• metadata associated with geographic point location(s) (ISO 19115)

The CRS identifier is important otherwise your location could fall 100s of metres away from the position intended.

Annex H details the ISO standard for text string representation of point location.

H.6 Format

H.6.1 Elements shall be combined in a point location string in the following sequence:

a) Latitude

b) Longitude

c) if represented, height or depth

d) Coordinate Reference System identifier


H.6.2 The number of digits for latitude, longitude and height (depth) shall indicate the precision of available data.


H.6.3 There shall be no separator between the elements for latitude, longitude, height (depth) and CRS. NOTE The use of designators "+", "-" and "CRS" preceding the value part of each element permits the recognition of the start of each element and the termination of the previous one.


H.6.4 The point location string shall be terminated. The terminator character shall be a solidus (/), unless otherwise specified in the documentation associated with interchange.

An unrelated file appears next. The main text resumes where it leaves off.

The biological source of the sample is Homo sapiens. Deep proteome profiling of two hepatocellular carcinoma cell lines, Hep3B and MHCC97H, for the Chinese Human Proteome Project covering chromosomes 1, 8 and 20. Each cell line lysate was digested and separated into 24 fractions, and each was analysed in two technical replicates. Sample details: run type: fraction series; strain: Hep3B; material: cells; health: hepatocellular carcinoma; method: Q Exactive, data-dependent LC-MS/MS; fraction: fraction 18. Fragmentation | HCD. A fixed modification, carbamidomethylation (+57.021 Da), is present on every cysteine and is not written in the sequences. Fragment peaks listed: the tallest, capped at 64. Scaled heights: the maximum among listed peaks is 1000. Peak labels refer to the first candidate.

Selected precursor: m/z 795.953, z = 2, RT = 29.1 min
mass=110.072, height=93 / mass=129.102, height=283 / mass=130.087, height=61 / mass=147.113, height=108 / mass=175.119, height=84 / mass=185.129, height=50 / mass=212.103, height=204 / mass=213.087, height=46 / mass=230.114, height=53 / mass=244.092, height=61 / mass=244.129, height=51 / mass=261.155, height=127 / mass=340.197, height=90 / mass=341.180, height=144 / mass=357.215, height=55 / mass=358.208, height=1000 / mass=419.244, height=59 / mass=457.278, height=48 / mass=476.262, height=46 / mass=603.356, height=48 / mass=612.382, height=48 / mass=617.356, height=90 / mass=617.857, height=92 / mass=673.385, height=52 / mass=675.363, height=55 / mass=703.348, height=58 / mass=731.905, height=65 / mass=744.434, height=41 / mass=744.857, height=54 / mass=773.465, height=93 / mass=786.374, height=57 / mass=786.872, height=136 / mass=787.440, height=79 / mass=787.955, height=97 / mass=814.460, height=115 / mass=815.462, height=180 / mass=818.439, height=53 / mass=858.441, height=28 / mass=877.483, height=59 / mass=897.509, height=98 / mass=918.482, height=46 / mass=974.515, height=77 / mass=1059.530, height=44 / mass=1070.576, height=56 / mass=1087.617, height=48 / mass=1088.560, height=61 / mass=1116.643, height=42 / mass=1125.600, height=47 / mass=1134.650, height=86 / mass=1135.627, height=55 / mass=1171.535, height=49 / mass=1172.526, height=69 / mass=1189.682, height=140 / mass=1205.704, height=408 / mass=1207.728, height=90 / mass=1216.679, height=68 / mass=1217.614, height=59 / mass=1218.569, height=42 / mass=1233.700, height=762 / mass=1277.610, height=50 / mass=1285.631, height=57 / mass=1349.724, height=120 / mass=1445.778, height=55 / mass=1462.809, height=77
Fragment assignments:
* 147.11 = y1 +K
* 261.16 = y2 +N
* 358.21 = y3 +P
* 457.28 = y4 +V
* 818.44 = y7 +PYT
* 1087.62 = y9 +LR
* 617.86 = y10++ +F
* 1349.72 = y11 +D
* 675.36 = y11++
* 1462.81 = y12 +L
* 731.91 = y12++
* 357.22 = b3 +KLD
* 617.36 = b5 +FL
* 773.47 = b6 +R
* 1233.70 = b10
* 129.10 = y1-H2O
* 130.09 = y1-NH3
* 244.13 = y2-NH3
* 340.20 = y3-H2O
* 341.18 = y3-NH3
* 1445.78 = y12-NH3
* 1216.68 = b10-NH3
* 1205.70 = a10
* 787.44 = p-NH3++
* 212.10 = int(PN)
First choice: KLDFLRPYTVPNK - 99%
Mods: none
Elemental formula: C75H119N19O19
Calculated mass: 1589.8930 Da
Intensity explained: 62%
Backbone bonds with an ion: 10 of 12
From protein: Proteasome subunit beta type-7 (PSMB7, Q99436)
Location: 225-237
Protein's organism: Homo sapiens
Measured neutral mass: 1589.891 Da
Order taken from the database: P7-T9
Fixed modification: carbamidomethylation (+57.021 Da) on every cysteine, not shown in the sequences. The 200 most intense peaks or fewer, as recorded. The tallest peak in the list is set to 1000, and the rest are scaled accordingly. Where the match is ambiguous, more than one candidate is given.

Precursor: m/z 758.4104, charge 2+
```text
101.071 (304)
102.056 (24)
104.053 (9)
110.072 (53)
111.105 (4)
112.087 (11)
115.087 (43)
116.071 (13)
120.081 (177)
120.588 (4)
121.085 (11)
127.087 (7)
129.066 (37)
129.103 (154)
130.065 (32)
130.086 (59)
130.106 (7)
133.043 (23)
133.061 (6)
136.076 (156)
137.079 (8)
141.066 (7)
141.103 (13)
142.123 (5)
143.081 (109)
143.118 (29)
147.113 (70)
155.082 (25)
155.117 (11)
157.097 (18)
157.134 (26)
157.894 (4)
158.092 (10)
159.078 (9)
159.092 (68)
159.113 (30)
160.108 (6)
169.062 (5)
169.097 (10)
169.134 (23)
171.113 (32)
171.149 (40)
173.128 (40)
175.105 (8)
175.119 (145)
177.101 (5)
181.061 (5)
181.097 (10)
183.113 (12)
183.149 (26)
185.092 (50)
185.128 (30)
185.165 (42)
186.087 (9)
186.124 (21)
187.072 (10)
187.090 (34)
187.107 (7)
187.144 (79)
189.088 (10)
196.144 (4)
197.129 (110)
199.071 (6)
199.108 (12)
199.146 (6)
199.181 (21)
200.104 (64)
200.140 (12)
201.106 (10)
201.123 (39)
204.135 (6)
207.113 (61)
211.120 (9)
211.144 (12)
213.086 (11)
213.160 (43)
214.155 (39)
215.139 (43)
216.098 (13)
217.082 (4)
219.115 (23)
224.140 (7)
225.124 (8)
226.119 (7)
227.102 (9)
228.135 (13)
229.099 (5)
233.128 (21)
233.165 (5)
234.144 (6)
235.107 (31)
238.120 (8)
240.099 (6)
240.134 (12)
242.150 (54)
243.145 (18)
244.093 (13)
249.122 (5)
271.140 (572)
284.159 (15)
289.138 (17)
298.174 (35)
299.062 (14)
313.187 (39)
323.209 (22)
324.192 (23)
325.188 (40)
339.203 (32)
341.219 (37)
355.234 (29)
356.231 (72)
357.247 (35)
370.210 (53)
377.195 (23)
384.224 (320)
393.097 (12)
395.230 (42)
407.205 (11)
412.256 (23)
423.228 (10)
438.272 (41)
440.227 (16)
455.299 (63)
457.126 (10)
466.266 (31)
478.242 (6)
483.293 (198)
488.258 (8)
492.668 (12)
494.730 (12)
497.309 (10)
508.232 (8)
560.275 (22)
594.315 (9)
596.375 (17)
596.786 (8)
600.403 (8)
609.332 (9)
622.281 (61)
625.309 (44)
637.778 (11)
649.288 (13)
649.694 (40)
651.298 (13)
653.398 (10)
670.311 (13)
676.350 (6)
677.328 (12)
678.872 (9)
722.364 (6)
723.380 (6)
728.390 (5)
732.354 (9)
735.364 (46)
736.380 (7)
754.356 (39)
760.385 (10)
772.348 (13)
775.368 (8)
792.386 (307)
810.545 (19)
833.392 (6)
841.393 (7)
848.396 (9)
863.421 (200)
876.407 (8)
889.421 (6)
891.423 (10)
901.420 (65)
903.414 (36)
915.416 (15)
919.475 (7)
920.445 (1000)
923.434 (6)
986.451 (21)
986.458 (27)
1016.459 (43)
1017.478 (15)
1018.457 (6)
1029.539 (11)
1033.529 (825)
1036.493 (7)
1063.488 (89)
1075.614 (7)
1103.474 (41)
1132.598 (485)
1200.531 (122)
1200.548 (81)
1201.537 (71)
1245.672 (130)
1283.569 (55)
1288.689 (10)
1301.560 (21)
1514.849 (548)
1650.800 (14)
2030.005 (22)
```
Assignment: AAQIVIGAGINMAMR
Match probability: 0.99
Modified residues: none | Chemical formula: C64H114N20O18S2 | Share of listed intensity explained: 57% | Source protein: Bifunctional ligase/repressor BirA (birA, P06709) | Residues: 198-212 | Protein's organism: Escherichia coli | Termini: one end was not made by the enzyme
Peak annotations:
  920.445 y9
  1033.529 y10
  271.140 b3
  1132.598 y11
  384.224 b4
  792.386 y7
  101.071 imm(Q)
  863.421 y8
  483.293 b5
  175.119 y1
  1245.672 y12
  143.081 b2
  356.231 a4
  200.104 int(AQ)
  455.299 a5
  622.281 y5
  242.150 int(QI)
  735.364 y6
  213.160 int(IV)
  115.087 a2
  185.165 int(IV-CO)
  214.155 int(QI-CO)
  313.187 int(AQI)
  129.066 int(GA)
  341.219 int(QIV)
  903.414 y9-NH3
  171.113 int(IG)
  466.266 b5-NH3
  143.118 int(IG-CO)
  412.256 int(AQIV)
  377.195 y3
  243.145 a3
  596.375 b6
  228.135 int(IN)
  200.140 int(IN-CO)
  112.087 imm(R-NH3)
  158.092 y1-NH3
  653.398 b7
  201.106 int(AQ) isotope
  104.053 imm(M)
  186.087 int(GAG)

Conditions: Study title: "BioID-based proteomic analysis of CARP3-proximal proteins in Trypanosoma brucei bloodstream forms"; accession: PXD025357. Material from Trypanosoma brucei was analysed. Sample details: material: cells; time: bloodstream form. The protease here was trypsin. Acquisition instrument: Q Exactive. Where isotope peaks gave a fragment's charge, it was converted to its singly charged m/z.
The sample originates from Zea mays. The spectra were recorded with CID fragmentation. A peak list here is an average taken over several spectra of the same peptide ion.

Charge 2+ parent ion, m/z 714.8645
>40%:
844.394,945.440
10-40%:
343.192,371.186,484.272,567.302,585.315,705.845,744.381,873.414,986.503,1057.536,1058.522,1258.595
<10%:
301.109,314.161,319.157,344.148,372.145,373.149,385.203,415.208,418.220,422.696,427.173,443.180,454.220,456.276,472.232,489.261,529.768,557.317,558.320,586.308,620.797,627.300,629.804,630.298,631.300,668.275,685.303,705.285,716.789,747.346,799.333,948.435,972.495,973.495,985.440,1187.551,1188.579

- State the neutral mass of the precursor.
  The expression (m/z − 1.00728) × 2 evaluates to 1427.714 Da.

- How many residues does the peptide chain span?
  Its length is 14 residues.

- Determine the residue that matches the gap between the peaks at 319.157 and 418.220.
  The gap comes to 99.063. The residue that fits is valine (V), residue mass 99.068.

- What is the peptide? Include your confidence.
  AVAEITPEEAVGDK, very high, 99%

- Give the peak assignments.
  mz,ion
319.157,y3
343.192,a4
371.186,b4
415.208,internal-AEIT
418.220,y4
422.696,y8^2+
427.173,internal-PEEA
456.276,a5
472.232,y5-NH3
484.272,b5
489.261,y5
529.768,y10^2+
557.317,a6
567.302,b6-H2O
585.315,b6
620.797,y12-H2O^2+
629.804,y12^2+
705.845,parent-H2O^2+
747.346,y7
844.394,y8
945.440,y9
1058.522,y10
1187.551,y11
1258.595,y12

A small explanation can be found in Wikipedia.

It differs from the notation of vCard, for example.

If ISO6709 is used, it is likely to be able to write as follows.

examples
<abbr class="geo" title="+40-075CRSxxxx/">
 Point represented as Degrees
</abbr>
 
<abbr class="geo" title="+401213.1-0750015.1+2.79CRSxxxx/">
 Point represented as Degrees, minutes, seconds and decimal seconds, with +2.79 a height or depth as defined through the CRS.
</abbr>

A C# library to read and write ISO 6709 coordinates from/to xml can be found in Codeplex

Geo Encodings

It is important that whenever location is described that it is achieved in the most openly interoperable manner. A relatively small number of encodings is needed that will meet the needs of a wide range of information communities and users. At http://www.georss.org/ two relatively simple schema have been published; one for WGS84 latitude/longitude ( termed 'simple'), and the other provisions for this AND coordinate reference systems other than WGS84 latitude/longitude ... of which there are a multitude - so this an argument for simple encodings to be upwardly-compatible with the more sophisticated GML schema (Geography Markup Language ).